- Wilkins: Returned to Antarctica for a second expedition in late 1929. In 1931 he bought a war-surplus U.S. submarine for an under-the-ice expedition to the North Pole, but the undertaking failed spectacularly even before they’d left New York, with one man killed. Wilkins later led a more sedate life, becoming a technical advisor on arctic matters to the U.S. government, and even took part in Operation Deep Freeze in 1957, at the age of 68! He died the following year, and his ashes were scattered at the North Pole from the U.S.S. Skate (SSN-578).
Notable One-Eyed Commanders
In his Life of Sertorius, the ancient biographer Plutarch (c. A.D. 45-120) remarked that “The most warlike and successful generals have been one-eyed men.” He then went on to list a few.
- King Antigonus I of Asia (r. 332-301 B.C.), one of Alexander’s Successors, has lost an eye in combat, and was nicknamed “Monopthalmos – The One-Eyed” historians).
- Hannibal (247–183 B.C.), the great Carthaginian commander, had lost an eye to an infection.
- King Philip II of Macedon (r. 359-336 B.C.), the father of Alexander the Great, lost an eyed in battle.
- Quintus Sertorius (c. 123-72 B.C.), the famous Roman rebel commander, had lost an eye in combat.
Not a bad lot, actually, as these men were certainly among the most effective commanders in the Classical world. And while Plutarch’s conclusion may be somewhat extreme, there certainly have been other one-eyed men who have attained some distinction in the profession of arms.
- Baybars, the Mamluke general and later Sultan of Egypt (r. 1260-1277), who defeated Mongols and all other comers, had became blind in one eye as a young man, due to a cataract
- Masamune Date (1567-1636), noted samurai and general, was blinded in one eye as a child – he was nicknamed "Dokuganryu—The One-Eyed Dragon”
- Moshe Dayan (1915-1981, the Israeli general and later Defense Minister, lost an eye on campaign against the Vichy French in Syria in 1941.
- Mikhail Illarionovich Golenishchev-Kutuzov (1747-1813), who defeated Napoleon’s invasion of Russia, had lost the use of one eye, variously reported as due to combat or a cataract
- Liu Bocheng or Po-cheng (1892-1986), one of the most notable Red Chinese commanders, who survived the Long March, and fought in the Chinese Civil Wars and World War II, had lost an eye as a young man, and was also nicknamed, “The One-Eyed Dragon”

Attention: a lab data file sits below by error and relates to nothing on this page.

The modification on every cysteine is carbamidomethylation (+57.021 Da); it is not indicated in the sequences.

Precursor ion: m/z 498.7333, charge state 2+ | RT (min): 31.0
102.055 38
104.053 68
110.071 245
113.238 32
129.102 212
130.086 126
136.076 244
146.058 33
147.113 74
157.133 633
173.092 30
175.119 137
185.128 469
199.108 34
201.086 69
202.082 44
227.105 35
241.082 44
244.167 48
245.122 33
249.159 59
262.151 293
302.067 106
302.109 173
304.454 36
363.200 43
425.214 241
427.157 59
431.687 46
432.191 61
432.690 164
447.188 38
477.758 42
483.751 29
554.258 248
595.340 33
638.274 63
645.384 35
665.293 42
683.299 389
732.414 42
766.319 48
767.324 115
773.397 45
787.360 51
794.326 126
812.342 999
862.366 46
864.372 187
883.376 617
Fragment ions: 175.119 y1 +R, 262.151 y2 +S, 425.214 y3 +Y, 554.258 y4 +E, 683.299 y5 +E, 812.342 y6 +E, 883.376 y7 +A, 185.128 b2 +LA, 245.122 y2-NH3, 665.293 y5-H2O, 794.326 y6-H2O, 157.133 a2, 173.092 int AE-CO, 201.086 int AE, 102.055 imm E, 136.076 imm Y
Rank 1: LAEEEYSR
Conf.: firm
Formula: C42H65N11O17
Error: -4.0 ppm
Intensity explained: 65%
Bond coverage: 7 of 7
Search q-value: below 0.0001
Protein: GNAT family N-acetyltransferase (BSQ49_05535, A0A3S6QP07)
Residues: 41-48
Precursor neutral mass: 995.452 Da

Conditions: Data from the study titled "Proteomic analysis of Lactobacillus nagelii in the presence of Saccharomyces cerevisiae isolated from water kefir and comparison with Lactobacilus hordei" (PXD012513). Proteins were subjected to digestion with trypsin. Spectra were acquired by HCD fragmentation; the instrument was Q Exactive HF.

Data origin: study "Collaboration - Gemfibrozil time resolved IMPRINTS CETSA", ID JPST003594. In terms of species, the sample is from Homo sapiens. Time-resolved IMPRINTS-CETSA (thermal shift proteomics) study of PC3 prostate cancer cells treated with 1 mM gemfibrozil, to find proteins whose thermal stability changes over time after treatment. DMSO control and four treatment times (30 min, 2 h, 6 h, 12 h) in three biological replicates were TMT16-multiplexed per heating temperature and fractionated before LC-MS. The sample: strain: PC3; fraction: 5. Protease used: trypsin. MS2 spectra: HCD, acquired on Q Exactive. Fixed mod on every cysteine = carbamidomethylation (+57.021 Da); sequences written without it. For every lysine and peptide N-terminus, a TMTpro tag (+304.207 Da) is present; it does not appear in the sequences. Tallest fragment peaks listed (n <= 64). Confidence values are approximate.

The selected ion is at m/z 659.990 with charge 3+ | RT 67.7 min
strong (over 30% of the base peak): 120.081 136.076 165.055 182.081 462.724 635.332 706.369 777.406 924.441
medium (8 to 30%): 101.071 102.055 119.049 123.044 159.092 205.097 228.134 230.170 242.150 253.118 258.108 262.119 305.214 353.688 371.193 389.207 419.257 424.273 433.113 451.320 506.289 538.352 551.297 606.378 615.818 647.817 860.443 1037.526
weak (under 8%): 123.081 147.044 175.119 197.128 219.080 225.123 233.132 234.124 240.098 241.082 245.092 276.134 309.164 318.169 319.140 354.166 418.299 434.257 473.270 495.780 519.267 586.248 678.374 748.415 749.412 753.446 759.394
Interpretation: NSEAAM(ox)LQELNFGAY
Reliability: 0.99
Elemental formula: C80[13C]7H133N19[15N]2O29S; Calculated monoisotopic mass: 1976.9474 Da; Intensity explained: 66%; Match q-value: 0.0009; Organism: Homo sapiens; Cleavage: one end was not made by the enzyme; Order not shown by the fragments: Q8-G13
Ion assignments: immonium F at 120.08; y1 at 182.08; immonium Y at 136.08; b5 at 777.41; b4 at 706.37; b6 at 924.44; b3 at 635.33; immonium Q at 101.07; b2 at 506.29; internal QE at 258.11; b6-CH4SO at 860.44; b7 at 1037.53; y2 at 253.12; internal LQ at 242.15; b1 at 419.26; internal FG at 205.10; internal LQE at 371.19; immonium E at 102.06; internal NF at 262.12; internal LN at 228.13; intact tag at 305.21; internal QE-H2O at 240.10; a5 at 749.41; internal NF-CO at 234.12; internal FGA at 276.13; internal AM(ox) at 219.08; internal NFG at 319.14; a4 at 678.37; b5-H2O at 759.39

- Andre Massena (1758-1817), among the most distinguished of Napoleon’s marshals, was accidentally blinded in one eye in 1808 by Marshal Berthier during a shooting party, though this apparently did not affect his military skills..
- José Millan Astray (1879-1954), the founder of the Spanish Foreign Legions, lost an eye in the Moroccan Wars, as well as an arm and several fingers from the other hand.
- Lord Nelson (1758-1805), lost the sight of his right eye in action in 1794, though he made good use of it at the Battle of Copenhagen in 1801
- Sir Archibald Wavell (1883-1950), who commanded in Southeast Asia, the Middle East, and later India, during World War II, had lost an eye in 1915 in Flanders.
- Garnet Joseph Wolseley (1833-1913), Queen Victoria’s finest commander, lost an eye during the Crimea War
- Yamamoto Kansuke – Haruyuki (1501-1561), a noted samurai and general, is traditionally believed to have been blind in one eye
- Jan Žižka (c. 1360-1424), the noted Hussite general, had lost an eye as a child, which did not prevent him from winning a lot, nor did complete blindness later hamper his final battle.
So Plutarch was certainly right that having only one eye has been no bar to distinction as a warrior, though the notion that one-eyed men make the most successful commanders is perhaps exaggerated.
Currently, the most “notable” one-eyed commander is Mullah Omar, of the Taliban.